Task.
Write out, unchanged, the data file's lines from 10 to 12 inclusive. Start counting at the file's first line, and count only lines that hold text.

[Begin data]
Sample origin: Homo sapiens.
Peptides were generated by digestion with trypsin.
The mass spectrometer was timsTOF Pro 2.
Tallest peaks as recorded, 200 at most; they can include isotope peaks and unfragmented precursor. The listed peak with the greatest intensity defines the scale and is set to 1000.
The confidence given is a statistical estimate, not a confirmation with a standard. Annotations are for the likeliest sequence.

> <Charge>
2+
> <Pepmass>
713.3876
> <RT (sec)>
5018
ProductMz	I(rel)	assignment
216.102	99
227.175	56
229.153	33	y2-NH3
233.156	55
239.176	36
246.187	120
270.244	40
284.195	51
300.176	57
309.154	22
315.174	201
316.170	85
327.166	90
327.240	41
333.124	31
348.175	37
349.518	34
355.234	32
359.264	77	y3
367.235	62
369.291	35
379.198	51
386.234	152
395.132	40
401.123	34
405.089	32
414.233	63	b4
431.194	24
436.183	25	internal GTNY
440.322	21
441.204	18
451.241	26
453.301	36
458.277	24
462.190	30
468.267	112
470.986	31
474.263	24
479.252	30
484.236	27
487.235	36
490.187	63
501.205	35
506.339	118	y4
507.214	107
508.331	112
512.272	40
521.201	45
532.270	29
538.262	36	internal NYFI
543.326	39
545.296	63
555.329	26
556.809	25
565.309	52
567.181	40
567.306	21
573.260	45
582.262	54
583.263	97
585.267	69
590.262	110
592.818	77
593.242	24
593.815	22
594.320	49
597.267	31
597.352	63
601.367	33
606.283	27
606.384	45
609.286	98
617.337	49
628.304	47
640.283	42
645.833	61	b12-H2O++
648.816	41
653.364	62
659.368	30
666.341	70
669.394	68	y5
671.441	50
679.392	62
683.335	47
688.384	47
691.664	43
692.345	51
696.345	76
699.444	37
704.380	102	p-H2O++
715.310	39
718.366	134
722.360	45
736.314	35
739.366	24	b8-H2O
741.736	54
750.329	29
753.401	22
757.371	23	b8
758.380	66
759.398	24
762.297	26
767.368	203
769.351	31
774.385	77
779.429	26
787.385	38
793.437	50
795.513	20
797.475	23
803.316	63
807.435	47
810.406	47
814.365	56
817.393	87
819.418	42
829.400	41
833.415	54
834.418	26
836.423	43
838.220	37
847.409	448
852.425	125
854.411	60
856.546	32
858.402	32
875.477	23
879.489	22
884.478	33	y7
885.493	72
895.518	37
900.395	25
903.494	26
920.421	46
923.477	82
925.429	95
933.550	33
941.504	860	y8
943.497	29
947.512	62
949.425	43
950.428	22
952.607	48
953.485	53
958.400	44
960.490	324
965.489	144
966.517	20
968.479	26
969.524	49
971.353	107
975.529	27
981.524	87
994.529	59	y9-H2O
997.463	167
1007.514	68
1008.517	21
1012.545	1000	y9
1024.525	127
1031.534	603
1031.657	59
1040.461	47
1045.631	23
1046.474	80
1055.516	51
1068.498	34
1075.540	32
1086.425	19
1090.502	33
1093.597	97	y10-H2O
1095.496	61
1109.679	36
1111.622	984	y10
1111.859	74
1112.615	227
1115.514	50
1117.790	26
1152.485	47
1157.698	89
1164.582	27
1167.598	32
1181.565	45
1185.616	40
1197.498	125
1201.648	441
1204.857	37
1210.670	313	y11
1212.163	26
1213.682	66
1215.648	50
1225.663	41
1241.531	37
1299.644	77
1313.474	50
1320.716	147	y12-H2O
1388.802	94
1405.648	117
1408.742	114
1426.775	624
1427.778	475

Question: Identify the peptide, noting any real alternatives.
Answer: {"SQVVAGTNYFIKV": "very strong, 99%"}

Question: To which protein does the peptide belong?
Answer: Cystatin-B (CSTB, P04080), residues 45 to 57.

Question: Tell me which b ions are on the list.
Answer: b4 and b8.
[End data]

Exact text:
> <RT (sec)>
5018
ProductMz	I(rel)	assignment